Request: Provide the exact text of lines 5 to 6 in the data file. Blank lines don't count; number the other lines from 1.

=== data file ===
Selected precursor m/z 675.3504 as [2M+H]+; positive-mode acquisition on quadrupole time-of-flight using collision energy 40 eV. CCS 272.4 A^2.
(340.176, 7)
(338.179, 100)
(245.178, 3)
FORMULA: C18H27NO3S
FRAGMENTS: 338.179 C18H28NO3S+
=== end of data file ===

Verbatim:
FORMULA: C18H27NO3S
FRAGMENTS: 338.179 C18H28NO3S+